Has Blizzard’s mobile gamble paid off?
Photo: Peter de Vink
Blizzard was once perhaps the most loved game developer – with a devoted fanbase built on the back of iconic titles like Diablo and World of Warcraft. However, over the past few years there has been a shift in the perception of the developer, especially within its core fanbase. A move towards microtransaction-based monetisation and growing efforts to build a new userbase of mobile gamers, in contrast to the traditionally PC-native fanbase, have annoyed long term fans who believe the company to be turning its back on them. The top posts on the Blizzard subreddit contain endless examples of unhappy fans, going back years.
Diablo Immortal – a tale of two audiences
Blizzard’s latest release, Diablo Immortal (Immortal), is a free-to-play mobile-centric game in a previously PC-centric series. Immortal was initially announced back in 2018 as a mobile-only game, to which the PC gamer dominated audience responded with boos, drawing the now infamous remark “Do you guys not have phones?” This is emblematic of Blizzard’s change in strategy over the past decade and its willingness to walk a different path, even at the cost of negative sentiment among its core fanbase. Perhaps in response to the widespread criticism, the game eventually launched on PC as well as mobile, despite remaining an experience built for mobile gamers.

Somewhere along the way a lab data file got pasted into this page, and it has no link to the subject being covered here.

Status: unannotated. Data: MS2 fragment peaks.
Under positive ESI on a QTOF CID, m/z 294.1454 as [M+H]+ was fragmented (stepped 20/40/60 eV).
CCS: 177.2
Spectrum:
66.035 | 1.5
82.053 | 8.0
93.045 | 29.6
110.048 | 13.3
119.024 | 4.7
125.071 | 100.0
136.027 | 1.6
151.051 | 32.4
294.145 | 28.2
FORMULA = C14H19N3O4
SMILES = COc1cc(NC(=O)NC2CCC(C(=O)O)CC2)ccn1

Immortal released this summer to a disastrous reception. It currently sits at a 0.4/10 average user rating on Metacritic for the iPhone version, and 0.3/10 for the PC version, with criticism focusing on the excessive prevalence and cost of in-game microtransactions. This sentiment has been echoed by the gaming press, as EDGE Magazine wrote: “its structure and pacing is designed with one goal in mind: to squeeze as much cash out of every player as it can”.
However, for mobile gamers, free-to-play games with heavy handed forms of monetisation are nothing new, which goes some way to explaining the game’s positive reception on mobile app stores – an impressive 4.5/5 from 129k reviews on the Apple App Store. There is clearly still a divide in attitudes toward microtransactions between PC and mobile gamers, as well as between ‘hardcore’ and ‘casual’ gamers; with the latter in both cases much less bothered by microtransactions than the former.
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A financial success?
The game has done well financially, with $100 million in revenue from 30 million installs in its first two months (according to SensorTower estimates). It has also been consistently high on the Top Grossing games chart (currently 17th - SensorTower). It is difficult to criticise a game with $100 million in revenue, but it is worth pausing to consider what a retail Diablo game might have made.
2012 release Diablo III reportedly sold over 30 million units in its first three years, making well over one billion dollars. This level of success is not just a thing of the past, traditional release Elden Ring made headlines with an impressive launch earlier this year, with $700 million of revenue in its first two weeks and 12 million sales in the first month. With these two in mind, it is easy to imagine a Diablo IV launch that dwarfs Immortal’s – it would need to sell just 1.5 million units to outweigh Immortal on revenue.